Little Freddie King – Blues Medicine
Made Wright Records – 2022
10 tracks; 42 minutes
Little Freddie King has led an eventful life, having been involved in stabbings, shootings, a near fatal bike accident, a serious stomach ulcer and the 2005 hurricane. Despite all that, he remains one of the last New Orleans bluesman and, at 82 years of age, delivers a new album for which he wrote eight new songs in collaboration with drummer and producer ‘Wacko’ Wade Wright. Freddie plays guitar and sings, accompanied by his regular band: drummer Wade, Robert J Snow Sr. on bass and Robert Louis Di Julio on harp, plus occasional keys, sax and slide guitar from Ricky Stelma, Dominick Grillo and Vasti Jackson respectively. The set was recorded in New Orleans and sounds a very relaxed and engaging occasion.
Opener “Crazy Woman” sets out the stall for the disc with relaxed keys, harp and guitar before Freddie enters with his world-weary vocals – a classic blues shuffle. “Two Timer” is a similarly relaxed tune with rolling piano and harp work and sax makes its sole appearance on “Coke No Ice”, a relaxed instrumental with some fine piano work; a second instrumental, the busy “Two Wheel Cadillac”, closes the album with some excellent fretwork from Freddie. “We Are Through” has a gently funky base from Wade’s use of the drum rims as the main sort of percussion beneath Freddie’s vocals which describe a relationship that has clearly run its course. The harp has a prominent role alongside the piano on the more uptempo shuffle “Don’t Worry About Me”, a title that is apparently intended to reassure as Freddie intends to go “play in New Orleans, buy myself a gun, all the other men they got themselves one”! Some of the songs seem to be autobiographical, like “Fatherless”, Vasti Jackson’s slide work the perfect accompaniment for such a sad tale; “Canal St Corner Bar” is a slice of life in New Orleans, described by Freddie as “just another night in paradise”, a somewhat ironic comment given the drunken revelries described!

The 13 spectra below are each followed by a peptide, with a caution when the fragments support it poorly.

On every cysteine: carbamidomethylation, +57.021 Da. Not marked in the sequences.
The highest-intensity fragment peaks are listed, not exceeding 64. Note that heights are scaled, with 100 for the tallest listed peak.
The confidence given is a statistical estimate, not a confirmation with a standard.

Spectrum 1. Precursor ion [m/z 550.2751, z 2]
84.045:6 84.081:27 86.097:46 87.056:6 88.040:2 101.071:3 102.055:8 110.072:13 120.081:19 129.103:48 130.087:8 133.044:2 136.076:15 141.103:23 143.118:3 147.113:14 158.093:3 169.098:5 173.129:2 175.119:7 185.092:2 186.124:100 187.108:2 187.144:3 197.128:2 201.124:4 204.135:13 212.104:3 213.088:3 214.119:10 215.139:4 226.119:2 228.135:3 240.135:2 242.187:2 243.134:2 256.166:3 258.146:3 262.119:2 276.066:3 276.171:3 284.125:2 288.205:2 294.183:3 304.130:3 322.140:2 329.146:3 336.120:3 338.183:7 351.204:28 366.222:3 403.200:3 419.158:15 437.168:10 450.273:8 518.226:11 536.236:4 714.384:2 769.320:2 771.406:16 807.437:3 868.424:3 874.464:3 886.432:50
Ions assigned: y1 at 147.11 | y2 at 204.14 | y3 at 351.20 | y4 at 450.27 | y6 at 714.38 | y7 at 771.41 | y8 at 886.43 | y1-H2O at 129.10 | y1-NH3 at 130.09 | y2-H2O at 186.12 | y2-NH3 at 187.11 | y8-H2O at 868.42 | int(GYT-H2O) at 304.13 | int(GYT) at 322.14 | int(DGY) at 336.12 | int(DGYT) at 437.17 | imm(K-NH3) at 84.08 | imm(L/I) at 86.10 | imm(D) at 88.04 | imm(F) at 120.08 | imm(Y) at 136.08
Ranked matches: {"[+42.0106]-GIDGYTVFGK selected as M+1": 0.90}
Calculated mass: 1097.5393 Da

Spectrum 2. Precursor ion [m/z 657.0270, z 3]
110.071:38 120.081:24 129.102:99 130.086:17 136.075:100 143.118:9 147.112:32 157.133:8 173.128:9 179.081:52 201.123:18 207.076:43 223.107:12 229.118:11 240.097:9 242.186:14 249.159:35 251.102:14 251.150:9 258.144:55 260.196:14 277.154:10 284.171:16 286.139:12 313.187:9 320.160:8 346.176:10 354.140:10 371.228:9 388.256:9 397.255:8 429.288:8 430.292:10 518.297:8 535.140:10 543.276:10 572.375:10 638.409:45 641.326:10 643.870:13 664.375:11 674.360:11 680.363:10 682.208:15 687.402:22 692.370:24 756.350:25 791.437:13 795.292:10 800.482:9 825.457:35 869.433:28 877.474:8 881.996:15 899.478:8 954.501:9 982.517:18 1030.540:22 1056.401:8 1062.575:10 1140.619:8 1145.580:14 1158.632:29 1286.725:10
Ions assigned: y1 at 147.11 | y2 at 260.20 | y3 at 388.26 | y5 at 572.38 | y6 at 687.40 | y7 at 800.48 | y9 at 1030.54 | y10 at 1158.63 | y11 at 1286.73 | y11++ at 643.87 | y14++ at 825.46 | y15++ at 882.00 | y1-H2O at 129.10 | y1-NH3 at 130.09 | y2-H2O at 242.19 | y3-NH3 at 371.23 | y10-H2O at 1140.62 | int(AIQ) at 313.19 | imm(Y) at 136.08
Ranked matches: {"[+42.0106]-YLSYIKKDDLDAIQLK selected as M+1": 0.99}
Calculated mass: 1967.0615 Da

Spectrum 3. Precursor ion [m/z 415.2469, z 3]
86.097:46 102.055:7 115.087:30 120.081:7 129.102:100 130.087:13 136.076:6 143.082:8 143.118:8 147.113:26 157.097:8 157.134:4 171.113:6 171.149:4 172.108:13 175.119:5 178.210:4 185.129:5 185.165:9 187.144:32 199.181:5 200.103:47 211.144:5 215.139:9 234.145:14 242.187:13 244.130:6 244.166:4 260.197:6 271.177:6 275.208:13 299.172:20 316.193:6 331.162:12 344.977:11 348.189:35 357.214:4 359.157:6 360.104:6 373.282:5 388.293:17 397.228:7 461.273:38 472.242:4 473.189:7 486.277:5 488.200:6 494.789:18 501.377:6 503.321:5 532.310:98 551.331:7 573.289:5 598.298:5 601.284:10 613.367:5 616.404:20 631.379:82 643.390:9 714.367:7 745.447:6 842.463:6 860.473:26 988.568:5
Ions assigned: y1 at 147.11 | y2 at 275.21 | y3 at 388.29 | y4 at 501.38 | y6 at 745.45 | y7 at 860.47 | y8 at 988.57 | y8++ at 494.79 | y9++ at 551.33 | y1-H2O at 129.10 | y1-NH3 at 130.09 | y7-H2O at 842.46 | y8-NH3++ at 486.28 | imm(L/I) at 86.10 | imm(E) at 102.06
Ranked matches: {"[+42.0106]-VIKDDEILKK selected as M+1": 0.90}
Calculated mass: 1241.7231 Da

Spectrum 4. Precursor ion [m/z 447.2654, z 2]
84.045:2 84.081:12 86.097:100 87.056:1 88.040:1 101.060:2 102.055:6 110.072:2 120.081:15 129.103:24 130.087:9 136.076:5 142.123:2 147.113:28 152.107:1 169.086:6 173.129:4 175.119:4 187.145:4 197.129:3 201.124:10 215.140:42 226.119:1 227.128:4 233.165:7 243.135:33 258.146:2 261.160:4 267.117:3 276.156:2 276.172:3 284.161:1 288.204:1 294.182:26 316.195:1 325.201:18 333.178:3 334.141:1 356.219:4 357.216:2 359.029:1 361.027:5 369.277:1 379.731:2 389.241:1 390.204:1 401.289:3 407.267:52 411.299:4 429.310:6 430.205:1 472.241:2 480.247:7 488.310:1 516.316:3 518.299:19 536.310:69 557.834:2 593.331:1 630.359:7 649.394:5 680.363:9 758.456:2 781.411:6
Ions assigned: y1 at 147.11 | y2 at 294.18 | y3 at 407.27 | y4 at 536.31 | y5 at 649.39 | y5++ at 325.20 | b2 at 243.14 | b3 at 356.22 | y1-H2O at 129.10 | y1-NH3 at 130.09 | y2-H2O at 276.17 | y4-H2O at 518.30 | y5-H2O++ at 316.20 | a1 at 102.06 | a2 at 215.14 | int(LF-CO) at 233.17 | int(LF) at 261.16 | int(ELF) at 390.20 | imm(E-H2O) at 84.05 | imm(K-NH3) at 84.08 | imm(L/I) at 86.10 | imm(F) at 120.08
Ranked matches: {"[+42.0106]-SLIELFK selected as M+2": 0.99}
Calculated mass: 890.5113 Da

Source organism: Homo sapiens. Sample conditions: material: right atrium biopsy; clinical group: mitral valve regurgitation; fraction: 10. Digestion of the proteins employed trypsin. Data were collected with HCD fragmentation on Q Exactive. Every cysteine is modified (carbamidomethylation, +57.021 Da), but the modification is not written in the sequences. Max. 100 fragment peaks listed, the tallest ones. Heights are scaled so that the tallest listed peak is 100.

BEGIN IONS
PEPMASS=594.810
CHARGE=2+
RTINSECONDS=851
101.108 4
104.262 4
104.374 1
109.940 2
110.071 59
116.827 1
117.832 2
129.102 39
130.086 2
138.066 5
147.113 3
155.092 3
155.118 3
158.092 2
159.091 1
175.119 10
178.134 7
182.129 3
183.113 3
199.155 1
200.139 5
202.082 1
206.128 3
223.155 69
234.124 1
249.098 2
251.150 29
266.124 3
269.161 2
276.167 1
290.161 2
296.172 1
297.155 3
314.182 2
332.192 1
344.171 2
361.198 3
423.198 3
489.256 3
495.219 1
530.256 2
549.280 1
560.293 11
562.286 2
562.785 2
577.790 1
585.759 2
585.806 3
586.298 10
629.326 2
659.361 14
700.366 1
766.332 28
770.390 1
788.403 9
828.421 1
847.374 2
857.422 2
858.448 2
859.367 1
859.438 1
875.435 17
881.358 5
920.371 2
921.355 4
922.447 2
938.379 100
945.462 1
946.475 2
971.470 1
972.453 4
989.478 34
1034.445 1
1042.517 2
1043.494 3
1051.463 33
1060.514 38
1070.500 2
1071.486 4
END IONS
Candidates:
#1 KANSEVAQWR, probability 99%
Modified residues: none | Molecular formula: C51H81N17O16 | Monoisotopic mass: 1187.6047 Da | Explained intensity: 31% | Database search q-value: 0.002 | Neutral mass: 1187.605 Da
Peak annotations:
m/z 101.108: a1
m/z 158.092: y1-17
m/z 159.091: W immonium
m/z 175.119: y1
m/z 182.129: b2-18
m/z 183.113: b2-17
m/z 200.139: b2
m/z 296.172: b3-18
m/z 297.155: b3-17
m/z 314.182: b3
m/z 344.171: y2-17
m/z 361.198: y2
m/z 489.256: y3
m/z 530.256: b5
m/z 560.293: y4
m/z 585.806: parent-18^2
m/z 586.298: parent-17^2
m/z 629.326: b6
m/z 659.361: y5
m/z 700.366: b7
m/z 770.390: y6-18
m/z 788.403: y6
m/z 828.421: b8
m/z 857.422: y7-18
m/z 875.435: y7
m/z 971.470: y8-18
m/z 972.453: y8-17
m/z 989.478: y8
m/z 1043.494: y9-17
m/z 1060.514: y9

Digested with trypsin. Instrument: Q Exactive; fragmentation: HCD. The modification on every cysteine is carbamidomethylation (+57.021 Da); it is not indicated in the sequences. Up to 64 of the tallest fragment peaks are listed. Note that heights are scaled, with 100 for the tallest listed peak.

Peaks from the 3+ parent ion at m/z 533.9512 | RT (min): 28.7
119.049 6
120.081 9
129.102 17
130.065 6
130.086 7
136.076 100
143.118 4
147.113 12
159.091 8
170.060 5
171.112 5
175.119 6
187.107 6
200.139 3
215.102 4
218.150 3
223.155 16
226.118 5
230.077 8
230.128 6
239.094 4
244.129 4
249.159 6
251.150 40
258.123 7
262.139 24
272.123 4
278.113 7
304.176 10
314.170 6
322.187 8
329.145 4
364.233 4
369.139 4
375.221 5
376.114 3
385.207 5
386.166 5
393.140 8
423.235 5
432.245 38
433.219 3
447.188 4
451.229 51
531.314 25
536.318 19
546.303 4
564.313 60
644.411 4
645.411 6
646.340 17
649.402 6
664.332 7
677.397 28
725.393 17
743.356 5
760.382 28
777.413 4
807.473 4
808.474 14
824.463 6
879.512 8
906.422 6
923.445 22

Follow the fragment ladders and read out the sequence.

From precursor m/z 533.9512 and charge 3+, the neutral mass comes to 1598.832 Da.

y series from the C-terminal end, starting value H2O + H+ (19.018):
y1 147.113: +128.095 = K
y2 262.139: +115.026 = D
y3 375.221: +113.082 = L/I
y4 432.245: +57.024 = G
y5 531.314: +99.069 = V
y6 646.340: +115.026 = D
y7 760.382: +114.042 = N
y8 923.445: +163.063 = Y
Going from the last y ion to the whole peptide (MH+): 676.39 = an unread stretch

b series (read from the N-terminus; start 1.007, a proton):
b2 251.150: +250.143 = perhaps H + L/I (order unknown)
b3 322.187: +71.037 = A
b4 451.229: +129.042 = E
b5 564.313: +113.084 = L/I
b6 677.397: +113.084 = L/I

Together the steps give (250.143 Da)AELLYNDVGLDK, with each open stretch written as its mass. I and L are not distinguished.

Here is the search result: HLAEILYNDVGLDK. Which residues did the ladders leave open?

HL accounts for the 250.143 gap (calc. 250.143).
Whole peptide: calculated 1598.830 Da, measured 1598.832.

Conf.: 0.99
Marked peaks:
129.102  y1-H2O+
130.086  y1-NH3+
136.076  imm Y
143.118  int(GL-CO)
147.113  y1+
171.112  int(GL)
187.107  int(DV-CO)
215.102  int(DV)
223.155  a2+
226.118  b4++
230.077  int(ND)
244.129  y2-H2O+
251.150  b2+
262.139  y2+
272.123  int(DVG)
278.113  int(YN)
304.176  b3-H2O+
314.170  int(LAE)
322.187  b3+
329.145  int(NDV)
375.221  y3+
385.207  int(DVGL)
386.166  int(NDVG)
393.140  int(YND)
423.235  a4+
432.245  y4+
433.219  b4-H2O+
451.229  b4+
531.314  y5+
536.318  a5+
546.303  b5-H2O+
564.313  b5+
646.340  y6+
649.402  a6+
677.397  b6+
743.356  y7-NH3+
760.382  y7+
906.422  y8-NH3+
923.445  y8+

There are two covers included: Jimmy Reed’s “Caress Me Baby” and, perhaps more surprisingly, Hank Williams’ “Dust On The Bible”, Freddie’s down home version of the two songs simply demonstrating that blues and country are never as far apart as we might think. This is classic blues without any shredding or rock influences, as befits a Southern gentleman in his eighties.